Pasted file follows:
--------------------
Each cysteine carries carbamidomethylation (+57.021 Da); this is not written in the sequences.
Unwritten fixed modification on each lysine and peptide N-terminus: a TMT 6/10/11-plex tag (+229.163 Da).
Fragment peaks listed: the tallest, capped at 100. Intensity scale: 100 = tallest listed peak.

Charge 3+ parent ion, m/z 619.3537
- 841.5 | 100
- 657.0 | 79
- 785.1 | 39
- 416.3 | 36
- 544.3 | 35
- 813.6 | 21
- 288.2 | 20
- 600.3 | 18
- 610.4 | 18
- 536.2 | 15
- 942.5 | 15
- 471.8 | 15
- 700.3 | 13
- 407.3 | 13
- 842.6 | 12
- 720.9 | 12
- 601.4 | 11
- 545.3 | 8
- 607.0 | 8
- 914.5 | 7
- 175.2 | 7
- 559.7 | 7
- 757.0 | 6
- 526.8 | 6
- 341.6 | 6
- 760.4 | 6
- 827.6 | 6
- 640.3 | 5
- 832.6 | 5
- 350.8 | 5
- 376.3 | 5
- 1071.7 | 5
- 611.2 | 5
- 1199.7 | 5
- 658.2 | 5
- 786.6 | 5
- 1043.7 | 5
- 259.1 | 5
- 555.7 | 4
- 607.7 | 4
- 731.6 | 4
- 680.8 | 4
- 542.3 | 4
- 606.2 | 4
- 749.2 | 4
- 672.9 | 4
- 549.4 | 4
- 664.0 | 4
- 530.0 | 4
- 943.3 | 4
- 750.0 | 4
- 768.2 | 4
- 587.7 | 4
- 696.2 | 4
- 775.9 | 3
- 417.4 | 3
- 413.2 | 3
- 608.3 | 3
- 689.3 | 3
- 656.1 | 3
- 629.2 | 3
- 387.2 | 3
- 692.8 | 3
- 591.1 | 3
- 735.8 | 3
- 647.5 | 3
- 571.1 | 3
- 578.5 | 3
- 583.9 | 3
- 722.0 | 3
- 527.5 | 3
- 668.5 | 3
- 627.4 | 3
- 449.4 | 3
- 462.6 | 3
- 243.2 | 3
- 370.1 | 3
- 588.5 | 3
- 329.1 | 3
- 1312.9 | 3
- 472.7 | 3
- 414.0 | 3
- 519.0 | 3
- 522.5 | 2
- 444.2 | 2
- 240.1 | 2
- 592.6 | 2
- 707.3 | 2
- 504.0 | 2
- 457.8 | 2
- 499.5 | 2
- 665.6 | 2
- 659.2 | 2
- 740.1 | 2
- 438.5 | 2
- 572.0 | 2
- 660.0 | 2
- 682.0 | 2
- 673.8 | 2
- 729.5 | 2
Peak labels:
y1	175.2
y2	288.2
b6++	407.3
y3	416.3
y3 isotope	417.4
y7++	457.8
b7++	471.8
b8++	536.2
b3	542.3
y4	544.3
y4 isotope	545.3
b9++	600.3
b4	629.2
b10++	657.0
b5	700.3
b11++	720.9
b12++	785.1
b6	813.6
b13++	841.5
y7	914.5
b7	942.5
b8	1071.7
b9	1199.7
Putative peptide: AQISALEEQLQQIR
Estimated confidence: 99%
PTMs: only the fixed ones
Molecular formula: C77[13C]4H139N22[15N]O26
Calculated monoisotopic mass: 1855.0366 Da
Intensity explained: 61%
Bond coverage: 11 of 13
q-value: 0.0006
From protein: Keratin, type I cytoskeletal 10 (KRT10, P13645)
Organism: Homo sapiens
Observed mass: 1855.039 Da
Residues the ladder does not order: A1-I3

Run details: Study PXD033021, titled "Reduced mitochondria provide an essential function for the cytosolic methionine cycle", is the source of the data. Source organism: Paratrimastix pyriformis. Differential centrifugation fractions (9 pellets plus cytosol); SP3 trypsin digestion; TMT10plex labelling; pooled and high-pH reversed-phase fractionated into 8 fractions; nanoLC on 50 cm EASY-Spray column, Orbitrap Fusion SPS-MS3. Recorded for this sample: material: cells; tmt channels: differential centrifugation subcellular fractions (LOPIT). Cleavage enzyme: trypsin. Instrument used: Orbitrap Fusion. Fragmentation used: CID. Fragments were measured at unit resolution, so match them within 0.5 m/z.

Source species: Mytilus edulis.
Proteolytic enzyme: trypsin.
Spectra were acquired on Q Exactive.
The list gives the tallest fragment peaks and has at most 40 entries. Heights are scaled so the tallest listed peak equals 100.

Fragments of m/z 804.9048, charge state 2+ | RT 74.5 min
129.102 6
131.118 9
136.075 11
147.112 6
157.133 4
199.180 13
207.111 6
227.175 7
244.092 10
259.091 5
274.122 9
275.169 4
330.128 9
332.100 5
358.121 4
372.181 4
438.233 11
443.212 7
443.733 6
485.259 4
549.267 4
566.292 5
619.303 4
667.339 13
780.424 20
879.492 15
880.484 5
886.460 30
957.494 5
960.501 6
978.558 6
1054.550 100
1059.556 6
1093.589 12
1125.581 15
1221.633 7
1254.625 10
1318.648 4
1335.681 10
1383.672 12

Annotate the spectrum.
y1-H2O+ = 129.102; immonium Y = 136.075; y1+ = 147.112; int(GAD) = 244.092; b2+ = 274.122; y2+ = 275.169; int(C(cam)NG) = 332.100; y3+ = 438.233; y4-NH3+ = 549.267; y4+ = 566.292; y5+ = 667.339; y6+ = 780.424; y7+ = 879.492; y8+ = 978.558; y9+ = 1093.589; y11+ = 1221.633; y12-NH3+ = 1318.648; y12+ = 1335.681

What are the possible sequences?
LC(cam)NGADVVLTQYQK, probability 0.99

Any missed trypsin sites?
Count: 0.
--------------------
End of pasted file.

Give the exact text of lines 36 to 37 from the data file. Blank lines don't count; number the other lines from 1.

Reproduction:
- 1071.7 | 5
- 611.2 | 5